Absolutely nothing about this show is flashy or attention-grabbing, and despite a murder mystery early on, this is no suspense thriller. It seems like there ought to be more cliffhangers. There have been a lot of interesting set-ups (some involving the Large Hadron Collider) but I don't have confidence that we'll get adequate closure on all the plot threads.
Steins;Gate is doing just barely enough to keep me interested, like a B- or C+ student who's only doing enough work to pass and not giving it their full effort. But what if Naoki Urasawa designed the characters and added some suspense? That would be amazing![TOP]
Fortunately, I did get the chance to watch one amazing title I wasn't on the fence about this week.
A choicely retro behind-the-scenes video introduces us to the crew, including director Katuhiko Nishijima, who is missing teeth. And did you know all the songs on the soundtrack were sung by American women? Specifically, this trio of ladies, one of whom went on to voice Jem of Jem and the Holograms. But never mind that, look at their huge hair !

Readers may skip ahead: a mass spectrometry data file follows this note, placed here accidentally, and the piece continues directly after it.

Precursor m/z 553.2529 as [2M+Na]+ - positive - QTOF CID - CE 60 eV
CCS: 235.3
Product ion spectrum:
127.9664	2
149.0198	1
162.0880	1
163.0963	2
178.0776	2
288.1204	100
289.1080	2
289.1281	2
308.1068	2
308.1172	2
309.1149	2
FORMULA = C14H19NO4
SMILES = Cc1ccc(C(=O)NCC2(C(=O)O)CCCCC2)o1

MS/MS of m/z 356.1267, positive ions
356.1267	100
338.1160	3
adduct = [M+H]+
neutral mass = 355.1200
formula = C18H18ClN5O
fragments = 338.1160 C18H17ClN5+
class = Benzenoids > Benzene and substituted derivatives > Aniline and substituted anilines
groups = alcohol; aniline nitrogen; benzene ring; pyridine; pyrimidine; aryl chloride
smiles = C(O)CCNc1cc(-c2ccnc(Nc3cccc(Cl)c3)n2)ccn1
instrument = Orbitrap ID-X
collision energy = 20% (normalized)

In all seriousness, this DVD has one of the best commentary tracks I've ever watched. Yuji Moriyama, the character designer and animation director, recorded a track aimed at American audiences roughly around the time he was directing Geobreeders. He gives detailed descriptions of which scenes were animated by which famous animators before they were famous.
Moriyama openly admits there was never a script for Project A-Ko. The creative team were just storyboarding a bunch of gags for a softcore porn in the Cream Lemon series when they were suddenly given a huge budget and told to make it a feature film. They dropped the porn, threw in some crazily well animated space scenes (think Macross: Do You Remember Love?) and ran with it.